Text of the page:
It’s hard to constantly redefine my role. When Tim and I planned our life together and discussed parenting styles, we shared a vision for equal parenting roles. But it doesn’t work like that; it can’t. And people tried to tell me that. I listened and nodded, but thought they were wrong. But they weren’t, and that’s been hard for me to come to terms with. I’ve been working through that over the last 16 months. And just as soon as I think we figure it out together, something else blows up.

I think it would be different if they were teenagers. But there are so many years of parenting ahead. It’s hard to maintain a healthy teamwork and partnership mentality in our household when it has its own built-in limits for such a large part of our life. I’m thankful that Tim listens to my opinions (I have many) and gives them consideration in the kid-related things.

But it’s hard to be on board with doing the grunt work of parenting without the decision making. It’s hard to be on board with a more limited advisor role when you have to live daily with the consequences of decisions that others make for you. So. I’m open to your words of wisdom. Meanwhile, I need to go figure out the car pool line and take a little boy for a haircut.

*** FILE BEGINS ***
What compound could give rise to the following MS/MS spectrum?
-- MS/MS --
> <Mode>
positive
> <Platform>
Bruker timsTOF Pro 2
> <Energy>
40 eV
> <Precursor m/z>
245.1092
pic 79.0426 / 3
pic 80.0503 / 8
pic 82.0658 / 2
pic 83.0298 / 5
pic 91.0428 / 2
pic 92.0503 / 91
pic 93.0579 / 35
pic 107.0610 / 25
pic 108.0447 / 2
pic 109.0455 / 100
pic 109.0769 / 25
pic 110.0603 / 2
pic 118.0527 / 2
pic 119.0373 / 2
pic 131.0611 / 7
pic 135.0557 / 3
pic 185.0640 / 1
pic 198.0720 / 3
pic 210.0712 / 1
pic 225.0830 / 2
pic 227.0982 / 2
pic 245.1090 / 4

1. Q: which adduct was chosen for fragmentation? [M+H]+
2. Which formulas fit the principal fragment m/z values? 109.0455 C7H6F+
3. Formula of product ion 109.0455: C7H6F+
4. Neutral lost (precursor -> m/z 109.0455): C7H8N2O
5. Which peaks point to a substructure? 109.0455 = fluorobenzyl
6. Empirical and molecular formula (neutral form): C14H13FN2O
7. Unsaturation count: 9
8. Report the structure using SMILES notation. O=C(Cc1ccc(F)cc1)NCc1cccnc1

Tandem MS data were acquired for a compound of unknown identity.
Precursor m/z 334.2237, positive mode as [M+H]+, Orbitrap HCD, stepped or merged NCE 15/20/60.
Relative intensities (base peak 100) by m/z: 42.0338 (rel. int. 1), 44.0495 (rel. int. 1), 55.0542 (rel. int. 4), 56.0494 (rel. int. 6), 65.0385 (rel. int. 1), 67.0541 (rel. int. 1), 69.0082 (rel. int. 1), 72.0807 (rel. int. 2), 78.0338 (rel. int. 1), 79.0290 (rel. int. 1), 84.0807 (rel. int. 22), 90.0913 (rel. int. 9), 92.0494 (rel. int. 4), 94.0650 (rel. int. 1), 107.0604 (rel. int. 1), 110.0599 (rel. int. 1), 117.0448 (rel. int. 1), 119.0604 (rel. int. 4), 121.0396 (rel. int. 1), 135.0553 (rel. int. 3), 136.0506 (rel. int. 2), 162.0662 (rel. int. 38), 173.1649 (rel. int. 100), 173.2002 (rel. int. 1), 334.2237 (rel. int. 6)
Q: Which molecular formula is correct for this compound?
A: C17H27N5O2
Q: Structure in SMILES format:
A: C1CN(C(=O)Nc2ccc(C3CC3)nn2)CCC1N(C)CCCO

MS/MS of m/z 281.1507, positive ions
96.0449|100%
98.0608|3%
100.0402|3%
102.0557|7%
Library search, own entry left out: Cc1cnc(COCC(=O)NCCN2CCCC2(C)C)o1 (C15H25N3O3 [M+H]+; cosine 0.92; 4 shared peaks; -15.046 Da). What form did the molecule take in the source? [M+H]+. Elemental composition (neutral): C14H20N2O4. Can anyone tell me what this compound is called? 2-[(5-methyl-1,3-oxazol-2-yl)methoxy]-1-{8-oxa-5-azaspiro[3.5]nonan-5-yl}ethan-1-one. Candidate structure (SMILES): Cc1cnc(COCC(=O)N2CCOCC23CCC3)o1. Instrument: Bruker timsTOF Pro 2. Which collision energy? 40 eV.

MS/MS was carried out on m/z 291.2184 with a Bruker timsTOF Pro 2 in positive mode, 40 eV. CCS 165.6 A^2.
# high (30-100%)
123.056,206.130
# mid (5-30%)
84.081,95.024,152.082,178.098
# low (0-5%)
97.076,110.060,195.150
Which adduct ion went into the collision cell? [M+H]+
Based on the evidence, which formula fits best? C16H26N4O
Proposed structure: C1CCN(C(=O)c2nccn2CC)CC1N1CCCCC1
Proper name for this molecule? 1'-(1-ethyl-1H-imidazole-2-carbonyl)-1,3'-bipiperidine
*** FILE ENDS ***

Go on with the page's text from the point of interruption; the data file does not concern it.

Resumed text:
Posted April 21, 2016 at 9:46 pm

    You were the best nanny in my house with great advice.
    Love you

  • Denise Moer
    Posted April 22, 2016 at 1:57 am

    I think you are a saint…and getting an unfair deal. I am the divorced one WITH the kids…and I would NEVER expect a childless new partner or spouse to take on HALF of the role…ever. They are MY kids and they are my ex’s kids. They are our responsibility. Would I expect then to pitch in and be a good role model and be kind to my children…absolutely, but to do 50% of MY job…the job I signed up for and they did not…heck NO. With decision making power should come more responsibility. I never want to replace my children’s father, they have one and he is a darn good one… I would only need or want my new spouse to just be a positive adult in their lives…..and NOT do 50% of the grunt work of parenting.

  • Shavonne
    Posted December 21, 2022 at 7:14 pm

    Excellent article. I definitely appreciate this website.

    Keep writing!